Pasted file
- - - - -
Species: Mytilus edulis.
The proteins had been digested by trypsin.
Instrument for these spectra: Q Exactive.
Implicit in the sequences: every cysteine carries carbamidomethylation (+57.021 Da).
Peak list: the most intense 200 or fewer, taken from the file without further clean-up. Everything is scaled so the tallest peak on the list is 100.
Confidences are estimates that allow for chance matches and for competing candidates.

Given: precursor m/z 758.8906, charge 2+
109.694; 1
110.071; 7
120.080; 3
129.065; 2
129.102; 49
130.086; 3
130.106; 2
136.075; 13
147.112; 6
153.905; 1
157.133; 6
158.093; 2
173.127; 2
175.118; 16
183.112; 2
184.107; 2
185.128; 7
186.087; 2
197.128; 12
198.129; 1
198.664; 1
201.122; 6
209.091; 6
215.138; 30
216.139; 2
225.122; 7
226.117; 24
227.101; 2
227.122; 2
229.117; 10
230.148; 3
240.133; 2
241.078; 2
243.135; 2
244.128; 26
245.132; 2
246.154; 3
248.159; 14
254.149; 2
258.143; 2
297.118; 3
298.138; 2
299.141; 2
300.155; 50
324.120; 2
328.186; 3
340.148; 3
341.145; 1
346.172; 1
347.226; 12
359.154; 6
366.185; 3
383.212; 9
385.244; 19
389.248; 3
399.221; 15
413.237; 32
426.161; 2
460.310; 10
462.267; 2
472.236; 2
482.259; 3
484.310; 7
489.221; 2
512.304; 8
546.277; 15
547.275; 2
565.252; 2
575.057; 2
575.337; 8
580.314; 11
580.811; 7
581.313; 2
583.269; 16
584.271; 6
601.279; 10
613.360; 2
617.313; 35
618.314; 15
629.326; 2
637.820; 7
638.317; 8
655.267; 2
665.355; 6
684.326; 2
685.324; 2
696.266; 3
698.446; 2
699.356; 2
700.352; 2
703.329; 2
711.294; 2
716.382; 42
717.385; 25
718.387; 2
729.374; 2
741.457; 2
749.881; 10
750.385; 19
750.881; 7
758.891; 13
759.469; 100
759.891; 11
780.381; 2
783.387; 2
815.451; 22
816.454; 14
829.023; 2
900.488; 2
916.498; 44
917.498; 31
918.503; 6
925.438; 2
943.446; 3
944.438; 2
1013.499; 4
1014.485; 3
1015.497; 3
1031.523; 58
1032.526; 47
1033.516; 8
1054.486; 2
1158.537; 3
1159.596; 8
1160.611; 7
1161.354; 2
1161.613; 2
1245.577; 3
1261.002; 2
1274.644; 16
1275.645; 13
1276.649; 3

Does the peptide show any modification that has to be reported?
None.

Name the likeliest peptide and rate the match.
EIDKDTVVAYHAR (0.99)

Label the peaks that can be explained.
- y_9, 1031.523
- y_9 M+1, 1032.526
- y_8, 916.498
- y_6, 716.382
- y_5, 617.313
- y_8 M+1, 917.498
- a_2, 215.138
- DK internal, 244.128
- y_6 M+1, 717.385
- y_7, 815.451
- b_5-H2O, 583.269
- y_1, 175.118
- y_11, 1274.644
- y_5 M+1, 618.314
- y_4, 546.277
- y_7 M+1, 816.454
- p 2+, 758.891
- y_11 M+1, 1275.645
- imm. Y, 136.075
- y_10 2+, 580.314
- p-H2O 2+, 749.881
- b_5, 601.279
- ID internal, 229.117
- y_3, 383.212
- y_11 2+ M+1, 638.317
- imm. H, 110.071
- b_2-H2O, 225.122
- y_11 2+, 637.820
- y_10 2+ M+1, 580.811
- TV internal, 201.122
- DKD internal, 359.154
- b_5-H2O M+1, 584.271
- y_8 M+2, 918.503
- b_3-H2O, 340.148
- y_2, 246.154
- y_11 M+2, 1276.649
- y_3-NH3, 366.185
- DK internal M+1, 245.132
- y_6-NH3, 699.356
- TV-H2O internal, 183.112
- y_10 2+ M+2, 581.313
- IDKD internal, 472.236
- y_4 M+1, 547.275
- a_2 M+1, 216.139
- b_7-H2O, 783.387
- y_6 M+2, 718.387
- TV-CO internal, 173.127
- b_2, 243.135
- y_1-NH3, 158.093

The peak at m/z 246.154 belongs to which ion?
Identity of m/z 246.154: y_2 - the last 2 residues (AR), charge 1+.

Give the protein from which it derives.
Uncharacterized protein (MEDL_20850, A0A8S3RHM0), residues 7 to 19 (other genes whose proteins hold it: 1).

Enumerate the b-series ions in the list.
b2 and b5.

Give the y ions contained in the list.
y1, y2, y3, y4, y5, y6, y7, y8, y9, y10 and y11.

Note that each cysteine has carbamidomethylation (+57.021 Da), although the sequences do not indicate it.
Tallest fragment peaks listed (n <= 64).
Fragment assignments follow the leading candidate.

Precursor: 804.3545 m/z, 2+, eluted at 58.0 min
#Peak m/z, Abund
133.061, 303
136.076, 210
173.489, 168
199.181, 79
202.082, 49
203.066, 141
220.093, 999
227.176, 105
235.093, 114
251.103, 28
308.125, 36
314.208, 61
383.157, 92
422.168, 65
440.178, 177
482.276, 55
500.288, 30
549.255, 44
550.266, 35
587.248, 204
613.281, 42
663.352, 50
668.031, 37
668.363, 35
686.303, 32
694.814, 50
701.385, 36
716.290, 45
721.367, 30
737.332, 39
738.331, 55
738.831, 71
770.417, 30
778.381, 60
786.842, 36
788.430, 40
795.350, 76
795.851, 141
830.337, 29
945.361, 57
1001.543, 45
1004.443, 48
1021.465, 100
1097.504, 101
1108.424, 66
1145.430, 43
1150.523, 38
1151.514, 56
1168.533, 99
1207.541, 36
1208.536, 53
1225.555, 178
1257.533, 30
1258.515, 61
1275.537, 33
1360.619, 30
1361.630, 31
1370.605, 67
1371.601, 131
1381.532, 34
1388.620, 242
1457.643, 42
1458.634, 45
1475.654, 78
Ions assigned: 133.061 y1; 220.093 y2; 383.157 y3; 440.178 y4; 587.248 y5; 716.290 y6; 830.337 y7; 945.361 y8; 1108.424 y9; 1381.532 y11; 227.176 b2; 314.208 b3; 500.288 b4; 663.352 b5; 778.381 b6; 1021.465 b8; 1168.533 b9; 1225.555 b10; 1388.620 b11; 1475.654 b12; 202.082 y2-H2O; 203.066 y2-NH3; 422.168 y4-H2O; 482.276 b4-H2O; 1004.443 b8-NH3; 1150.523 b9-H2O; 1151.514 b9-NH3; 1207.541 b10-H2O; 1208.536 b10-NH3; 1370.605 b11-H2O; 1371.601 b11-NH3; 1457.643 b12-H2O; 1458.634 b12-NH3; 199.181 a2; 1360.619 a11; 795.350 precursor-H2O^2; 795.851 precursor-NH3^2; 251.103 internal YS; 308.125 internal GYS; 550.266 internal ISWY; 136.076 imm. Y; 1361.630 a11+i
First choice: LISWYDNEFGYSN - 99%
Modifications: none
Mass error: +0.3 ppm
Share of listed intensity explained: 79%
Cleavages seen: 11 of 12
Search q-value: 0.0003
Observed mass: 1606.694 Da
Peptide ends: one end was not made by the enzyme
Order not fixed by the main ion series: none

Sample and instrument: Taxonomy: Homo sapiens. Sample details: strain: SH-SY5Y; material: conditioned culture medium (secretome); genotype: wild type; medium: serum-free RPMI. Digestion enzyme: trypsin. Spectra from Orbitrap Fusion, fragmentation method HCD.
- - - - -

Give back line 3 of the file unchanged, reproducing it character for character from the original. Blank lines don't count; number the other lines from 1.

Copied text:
Instrument for these spectra: Q Exactive.